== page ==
Study Looks At Impact of Family-Friendly Design On Dying Patients

Study Looks At Impact of Family-Friendly Design On Dying Patients

Including comfortable and functional space for visitors to gather in a hospital patient room is a priority for many design teams, but actual evidence about the effects of these efforts, a new study posits, is hard to come by.

Researchers in Denmark sought to address this gap in the study “The Impact of a Family-Friendly Hospital: A Patient Perspective,” published in Health Environments Research & Design (HERD) Journal.

The study, authored by Dorte Buchwald, Ditte Buchwald, and Dorte Melgaard of North Denmark Regional Hospital, focused on adult cancer patients receiving end-of-life care in hospitals.

Gathering research data

Patients interviewed for the research were all parents of children aged 0-18 who were offered (and accepted) the opportunity to stay in a family-friendly room containing cozy furniture, a big-screen television, game consoles, and space for visitors to get comfortable.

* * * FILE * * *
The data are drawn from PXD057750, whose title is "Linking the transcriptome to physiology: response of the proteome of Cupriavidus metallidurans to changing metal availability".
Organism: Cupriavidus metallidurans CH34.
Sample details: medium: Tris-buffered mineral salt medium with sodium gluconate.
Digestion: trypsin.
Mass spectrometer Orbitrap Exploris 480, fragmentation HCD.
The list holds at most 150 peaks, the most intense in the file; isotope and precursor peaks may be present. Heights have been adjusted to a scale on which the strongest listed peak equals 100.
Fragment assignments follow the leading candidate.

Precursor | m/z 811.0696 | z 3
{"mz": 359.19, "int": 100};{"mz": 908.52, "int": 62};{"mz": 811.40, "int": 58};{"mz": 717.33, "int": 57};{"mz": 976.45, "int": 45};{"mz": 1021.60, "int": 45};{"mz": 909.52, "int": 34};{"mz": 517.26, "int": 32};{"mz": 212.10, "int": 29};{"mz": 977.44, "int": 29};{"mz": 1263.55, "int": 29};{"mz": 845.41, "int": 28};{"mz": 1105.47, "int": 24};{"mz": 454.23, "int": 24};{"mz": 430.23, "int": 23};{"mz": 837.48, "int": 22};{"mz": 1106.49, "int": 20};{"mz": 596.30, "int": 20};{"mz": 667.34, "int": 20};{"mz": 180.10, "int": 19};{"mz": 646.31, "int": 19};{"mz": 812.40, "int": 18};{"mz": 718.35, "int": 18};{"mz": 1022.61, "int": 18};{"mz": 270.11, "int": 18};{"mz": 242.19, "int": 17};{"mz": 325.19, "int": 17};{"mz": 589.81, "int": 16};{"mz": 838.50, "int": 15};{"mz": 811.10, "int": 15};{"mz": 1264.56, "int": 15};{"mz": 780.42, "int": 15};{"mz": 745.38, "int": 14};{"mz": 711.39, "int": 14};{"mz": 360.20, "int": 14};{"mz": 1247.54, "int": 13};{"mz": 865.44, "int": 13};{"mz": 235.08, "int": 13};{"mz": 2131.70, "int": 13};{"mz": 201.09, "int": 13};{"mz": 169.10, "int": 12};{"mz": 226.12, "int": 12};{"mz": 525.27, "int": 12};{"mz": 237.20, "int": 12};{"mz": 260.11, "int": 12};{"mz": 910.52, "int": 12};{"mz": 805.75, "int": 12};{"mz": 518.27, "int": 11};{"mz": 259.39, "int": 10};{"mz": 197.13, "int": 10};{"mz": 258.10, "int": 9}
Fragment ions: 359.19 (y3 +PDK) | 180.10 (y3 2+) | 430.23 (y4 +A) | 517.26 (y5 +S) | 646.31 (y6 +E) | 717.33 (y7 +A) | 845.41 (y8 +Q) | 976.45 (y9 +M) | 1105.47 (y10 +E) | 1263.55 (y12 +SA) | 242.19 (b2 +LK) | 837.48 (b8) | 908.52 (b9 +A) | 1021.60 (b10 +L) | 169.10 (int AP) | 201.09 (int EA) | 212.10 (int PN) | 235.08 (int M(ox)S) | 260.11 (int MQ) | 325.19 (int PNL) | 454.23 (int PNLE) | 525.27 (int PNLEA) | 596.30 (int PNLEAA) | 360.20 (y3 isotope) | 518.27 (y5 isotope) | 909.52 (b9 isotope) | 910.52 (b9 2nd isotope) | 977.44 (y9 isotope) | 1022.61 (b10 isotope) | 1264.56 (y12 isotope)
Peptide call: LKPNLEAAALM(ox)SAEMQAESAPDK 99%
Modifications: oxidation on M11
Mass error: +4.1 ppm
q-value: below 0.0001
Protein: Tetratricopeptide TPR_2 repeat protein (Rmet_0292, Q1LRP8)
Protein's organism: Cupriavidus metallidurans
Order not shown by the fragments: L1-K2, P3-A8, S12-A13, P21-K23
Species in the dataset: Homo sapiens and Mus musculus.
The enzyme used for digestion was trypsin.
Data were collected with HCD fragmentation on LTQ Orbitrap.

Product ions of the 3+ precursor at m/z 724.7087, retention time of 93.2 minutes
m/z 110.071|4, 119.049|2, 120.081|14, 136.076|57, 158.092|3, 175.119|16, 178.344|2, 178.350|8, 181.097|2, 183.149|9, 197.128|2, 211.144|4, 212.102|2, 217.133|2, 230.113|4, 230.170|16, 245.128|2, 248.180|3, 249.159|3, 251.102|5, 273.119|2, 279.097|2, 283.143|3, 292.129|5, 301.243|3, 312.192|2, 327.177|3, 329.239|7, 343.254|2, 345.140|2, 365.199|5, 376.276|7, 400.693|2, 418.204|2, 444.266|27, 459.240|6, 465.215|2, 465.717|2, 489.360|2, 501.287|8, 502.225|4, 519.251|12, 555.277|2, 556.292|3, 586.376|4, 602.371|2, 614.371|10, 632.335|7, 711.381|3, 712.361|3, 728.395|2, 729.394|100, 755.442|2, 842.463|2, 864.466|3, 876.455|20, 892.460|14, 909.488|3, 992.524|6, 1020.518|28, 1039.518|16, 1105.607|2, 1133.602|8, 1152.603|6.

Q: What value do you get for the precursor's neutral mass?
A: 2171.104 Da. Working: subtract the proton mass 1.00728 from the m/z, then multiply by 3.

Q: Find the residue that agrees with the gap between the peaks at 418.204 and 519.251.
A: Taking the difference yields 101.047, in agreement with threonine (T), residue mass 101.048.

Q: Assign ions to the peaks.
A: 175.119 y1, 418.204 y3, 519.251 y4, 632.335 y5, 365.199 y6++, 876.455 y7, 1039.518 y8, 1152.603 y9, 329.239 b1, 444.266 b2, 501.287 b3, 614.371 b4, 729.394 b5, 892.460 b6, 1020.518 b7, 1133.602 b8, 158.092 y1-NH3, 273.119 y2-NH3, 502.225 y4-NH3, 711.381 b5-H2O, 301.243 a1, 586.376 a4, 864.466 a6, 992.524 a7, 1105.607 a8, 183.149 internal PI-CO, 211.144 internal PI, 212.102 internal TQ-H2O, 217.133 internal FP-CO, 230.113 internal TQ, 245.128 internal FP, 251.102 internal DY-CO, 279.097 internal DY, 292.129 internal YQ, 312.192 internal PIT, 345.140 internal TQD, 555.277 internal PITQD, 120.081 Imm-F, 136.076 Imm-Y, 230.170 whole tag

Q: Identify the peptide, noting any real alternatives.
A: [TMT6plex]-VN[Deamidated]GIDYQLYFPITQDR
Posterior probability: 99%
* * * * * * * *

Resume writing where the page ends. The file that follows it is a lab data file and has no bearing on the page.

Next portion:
The 39 participants were asked three open-ended questions: (1) How did you experience staying in the furnished room? (2) Can you tell me how your children experienced the changes? and (3) What did the new room mean for you as a family?

Importance of family space in hospitals

Analysis of the responses revealed that the family-friendly rooms made it easier for children to visit their sick parents and helped the families maintain their relationships.

“A hospitalized sick parent has a natural place in the hospital, while their family may find it hard and uncomfortable,” the study says. “The whole family experiences insecurity and anxiety during hospitalization.”

Carving out a comfortable space with activities within the room can mean the world to patients, as one father of two kids aged 10 and 13 described in his interview. “I just enjoy having them around me, even if I am resting and just listening to them,” he said.

The full study is available for Healthcare Design readers to read February 1-April 1 at this link.

For past HERD studies, read here.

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